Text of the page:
Have you ever heard the story of crabs in a barrel? Basically, it goes something like this. If you have a bunch of crabs in a barrel they will work to pull each other down as they attempt to climb out of the barrel. Furthermore, it is said, that if they were to work together, then they could all get out of the barrel. If you haven’t, please take the time to read this http://en.wikipedia.org/wiki/Crabs_in_a_barrel.
In education, are we much different than crabs in a barrel? Think about your classroom, hallway, grade level, school, or district for a minute. Ponder on those who consistently go above and beyond the call of duty, those that transcend the status quo. Now think about how they are treated by others, even yourself. Are most people saying positive things about them? Or do they develop conspiracy theories on “how they got to where they are?” Others may say that another’s success can be attributed to the clothes they wear, their age, their race, if they play a particular sport, or maybe are involved in a particular social media endeavor. You have heard it before. There are so many adages at work to pull us farther down into the barrel such as, “It’s not what you know, it’s who you know. Or so and so always gets the opportunity because s/he is in the right crowd.”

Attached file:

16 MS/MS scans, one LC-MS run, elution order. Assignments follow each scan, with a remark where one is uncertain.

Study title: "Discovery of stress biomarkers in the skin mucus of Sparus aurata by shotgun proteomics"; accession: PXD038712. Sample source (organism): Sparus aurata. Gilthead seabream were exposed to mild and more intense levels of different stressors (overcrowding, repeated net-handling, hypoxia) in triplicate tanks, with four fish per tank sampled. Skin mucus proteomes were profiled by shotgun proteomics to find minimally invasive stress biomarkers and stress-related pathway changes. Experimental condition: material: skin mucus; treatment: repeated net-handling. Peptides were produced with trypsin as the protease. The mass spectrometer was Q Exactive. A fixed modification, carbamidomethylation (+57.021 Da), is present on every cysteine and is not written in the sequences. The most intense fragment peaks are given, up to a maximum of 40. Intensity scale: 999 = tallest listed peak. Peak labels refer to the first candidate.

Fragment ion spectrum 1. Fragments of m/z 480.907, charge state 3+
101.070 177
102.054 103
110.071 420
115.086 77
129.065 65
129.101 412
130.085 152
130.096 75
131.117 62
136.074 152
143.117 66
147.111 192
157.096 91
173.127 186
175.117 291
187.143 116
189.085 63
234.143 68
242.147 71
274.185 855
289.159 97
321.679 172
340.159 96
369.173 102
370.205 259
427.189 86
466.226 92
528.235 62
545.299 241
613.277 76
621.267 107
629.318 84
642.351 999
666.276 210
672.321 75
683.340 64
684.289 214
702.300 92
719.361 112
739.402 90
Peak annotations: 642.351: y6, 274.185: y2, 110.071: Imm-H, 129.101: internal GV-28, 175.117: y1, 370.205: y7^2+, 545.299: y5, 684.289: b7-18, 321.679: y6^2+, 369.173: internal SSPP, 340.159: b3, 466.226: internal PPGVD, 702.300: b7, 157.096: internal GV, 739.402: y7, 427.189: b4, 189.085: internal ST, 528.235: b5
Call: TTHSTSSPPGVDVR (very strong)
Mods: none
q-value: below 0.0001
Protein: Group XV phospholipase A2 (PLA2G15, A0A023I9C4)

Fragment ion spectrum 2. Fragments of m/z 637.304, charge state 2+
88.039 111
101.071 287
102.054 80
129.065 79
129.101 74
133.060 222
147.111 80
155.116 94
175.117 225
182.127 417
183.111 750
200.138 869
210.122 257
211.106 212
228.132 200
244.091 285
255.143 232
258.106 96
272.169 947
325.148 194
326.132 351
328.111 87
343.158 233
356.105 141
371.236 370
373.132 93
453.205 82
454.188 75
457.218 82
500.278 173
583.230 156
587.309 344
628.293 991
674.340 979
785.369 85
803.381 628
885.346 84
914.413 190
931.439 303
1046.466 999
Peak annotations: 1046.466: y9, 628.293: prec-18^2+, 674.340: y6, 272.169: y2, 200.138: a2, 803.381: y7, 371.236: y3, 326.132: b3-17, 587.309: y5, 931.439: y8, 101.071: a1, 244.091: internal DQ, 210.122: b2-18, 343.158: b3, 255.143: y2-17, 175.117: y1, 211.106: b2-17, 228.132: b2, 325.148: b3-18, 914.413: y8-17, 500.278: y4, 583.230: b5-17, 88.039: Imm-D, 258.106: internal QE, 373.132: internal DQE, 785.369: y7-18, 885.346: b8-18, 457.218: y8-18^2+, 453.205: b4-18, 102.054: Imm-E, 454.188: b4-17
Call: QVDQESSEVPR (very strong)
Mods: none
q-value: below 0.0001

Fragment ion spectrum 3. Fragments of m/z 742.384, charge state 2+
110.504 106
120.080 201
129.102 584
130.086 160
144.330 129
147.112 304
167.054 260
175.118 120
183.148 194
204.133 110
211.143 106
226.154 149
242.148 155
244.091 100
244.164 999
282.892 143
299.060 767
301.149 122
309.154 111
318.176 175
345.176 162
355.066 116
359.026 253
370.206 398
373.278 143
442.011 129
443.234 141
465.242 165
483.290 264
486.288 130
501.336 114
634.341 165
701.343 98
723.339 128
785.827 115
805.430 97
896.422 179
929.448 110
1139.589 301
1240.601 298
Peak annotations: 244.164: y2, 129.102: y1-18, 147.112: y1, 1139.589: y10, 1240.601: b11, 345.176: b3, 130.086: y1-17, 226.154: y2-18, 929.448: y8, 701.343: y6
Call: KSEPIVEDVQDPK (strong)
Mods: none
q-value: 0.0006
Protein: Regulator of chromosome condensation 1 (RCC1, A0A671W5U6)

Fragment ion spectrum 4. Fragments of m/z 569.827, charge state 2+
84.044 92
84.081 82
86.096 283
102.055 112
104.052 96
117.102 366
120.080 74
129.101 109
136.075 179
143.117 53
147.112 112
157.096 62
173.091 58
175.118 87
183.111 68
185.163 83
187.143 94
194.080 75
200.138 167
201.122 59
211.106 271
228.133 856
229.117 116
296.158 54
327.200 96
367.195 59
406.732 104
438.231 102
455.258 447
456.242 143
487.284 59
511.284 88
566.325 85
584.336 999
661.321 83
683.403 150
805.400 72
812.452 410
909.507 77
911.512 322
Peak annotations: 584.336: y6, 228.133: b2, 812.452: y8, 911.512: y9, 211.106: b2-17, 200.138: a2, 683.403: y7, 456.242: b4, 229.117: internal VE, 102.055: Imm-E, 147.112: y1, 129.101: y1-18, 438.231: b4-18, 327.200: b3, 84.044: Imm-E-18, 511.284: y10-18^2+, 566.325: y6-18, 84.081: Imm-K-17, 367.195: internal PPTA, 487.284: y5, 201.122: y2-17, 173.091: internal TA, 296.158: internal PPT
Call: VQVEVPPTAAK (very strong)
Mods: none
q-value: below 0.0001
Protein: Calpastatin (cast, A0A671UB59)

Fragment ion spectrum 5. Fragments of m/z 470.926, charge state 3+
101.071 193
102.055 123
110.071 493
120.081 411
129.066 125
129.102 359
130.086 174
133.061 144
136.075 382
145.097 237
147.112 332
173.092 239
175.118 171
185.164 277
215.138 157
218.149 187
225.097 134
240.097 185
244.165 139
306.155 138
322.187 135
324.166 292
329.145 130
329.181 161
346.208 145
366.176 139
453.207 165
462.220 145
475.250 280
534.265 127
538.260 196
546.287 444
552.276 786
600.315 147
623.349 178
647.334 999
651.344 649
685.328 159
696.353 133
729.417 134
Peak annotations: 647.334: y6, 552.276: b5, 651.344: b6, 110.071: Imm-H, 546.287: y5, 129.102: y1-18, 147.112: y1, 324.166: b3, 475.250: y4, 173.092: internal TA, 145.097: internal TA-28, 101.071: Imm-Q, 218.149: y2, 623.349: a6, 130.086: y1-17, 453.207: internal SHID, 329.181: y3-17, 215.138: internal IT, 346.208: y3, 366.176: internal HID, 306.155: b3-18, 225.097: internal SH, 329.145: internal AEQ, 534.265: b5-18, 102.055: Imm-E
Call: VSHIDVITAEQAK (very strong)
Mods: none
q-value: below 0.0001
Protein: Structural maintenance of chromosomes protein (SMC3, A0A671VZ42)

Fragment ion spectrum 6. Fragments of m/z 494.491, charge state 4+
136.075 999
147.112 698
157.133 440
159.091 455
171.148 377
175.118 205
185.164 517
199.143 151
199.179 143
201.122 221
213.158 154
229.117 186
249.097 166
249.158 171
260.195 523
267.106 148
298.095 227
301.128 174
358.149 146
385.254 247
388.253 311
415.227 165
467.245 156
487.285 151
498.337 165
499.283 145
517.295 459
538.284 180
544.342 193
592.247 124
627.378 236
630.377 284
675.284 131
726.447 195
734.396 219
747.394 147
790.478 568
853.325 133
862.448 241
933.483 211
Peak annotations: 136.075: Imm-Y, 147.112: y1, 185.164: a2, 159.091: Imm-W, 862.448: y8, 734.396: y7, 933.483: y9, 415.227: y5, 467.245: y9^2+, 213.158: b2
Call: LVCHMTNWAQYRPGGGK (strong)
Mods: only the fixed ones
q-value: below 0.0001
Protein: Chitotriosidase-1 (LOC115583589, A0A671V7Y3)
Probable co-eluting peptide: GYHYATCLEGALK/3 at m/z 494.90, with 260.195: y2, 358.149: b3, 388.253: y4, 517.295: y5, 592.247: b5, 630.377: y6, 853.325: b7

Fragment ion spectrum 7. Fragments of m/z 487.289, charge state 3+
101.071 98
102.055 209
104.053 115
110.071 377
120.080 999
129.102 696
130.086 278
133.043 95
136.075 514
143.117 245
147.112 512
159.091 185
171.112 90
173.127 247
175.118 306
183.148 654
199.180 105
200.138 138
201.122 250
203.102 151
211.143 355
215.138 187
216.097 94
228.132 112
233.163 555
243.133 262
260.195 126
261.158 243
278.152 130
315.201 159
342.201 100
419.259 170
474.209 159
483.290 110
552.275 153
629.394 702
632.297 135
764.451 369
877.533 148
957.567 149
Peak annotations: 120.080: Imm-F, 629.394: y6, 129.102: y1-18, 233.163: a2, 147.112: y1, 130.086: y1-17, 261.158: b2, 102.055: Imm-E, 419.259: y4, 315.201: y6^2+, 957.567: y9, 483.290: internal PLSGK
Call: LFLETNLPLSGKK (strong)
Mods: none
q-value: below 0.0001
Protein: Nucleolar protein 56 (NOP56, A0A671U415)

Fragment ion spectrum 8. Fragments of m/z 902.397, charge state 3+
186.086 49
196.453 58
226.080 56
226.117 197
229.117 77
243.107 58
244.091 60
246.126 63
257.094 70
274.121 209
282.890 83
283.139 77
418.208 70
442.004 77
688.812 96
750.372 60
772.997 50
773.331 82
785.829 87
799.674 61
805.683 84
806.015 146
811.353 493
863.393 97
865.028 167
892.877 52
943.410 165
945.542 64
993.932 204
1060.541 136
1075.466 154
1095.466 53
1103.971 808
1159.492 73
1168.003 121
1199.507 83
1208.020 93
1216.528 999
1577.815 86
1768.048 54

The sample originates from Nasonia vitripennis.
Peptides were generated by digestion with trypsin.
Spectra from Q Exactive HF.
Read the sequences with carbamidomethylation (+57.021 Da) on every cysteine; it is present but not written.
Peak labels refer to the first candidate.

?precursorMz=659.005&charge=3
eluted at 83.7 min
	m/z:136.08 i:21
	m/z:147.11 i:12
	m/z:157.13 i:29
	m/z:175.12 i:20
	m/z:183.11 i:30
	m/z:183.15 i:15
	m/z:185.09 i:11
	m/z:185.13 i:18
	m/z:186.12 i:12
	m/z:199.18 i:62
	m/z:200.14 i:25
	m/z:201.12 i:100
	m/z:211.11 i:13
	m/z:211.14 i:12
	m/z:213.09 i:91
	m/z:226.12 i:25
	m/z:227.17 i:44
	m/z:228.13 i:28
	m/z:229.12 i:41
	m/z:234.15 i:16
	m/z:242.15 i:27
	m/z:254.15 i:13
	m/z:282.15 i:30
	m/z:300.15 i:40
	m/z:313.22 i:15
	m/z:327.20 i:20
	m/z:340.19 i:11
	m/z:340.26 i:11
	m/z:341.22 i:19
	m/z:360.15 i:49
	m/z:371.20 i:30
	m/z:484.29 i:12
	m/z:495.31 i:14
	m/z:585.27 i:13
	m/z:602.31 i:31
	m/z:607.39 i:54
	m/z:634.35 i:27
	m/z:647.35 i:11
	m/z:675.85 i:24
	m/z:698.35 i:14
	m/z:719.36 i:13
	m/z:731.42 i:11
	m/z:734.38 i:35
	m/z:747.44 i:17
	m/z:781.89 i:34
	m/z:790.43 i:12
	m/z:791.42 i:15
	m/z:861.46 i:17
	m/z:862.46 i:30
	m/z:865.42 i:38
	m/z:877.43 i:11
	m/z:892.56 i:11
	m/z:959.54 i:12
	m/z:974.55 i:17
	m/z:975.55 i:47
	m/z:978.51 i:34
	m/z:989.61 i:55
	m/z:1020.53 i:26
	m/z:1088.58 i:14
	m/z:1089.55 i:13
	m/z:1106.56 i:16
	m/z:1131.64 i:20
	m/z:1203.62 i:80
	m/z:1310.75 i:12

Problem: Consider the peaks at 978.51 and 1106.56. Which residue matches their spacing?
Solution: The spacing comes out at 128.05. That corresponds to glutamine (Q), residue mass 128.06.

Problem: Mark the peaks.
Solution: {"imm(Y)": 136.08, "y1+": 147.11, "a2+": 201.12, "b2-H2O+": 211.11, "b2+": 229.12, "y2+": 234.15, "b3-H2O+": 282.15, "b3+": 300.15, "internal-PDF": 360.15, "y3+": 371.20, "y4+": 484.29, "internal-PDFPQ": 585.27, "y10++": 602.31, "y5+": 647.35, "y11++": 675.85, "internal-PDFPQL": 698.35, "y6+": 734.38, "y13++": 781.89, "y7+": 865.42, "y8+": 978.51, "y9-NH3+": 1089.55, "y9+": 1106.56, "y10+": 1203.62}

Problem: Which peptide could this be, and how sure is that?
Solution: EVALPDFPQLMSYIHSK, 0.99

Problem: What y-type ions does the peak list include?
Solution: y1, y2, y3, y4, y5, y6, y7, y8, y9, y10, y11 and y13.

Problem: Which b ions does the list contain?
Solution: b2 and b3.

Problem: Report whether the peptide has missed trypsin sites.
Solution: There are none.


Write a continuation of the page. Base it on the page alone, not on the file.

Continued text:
Ironically, we often find ourselves telling our students to not “pull each other down into the barrel,” but are we setting the proper example? Kids often fall prey to the crab mentality. Students who make the honor roll, excel at an instrument, or are advanced proficient on a state assessment are often looked at in a negative light. Think about it, kids aren’t much different than we are, are they?
Here are some things to ponder about being a crab in a barrel:
– Why do we have trouble celebrating others successes?
– Why do we make up excuses when someone else has a success, as opposed to attributing it to hard work?
– What will it take to change the crabs in a barrel paradigm?
– When was the last time you helped to celebrate someone else’s success?
– Are you building up, rather than tearing down?
– Do we think another person’s successes will cause you to have to do more work?
Here are some things that are said, with maybe the best intentions, but still work to pull down, rather than build up:
– You are working too hard, you are going to burn out!
– You know, you won’t get paid any extra for all of this extra stuff
– You are starting to make us look bad!
– Why do you ask so many questions? I want to get out of this meeting!
– Life is a marathon, not a sprint.
– I didn’t do ______________(insert project) because, well, what are they going to do?
– No matter what, we are protected by the union.
– So, how well do you know the ___________(insert leader position) outside of work?
As we strive for world class education for all students, we do not have time to pull each other down into the barrel. We need to change the paradigm, and turn that story into a fable, not a documentary.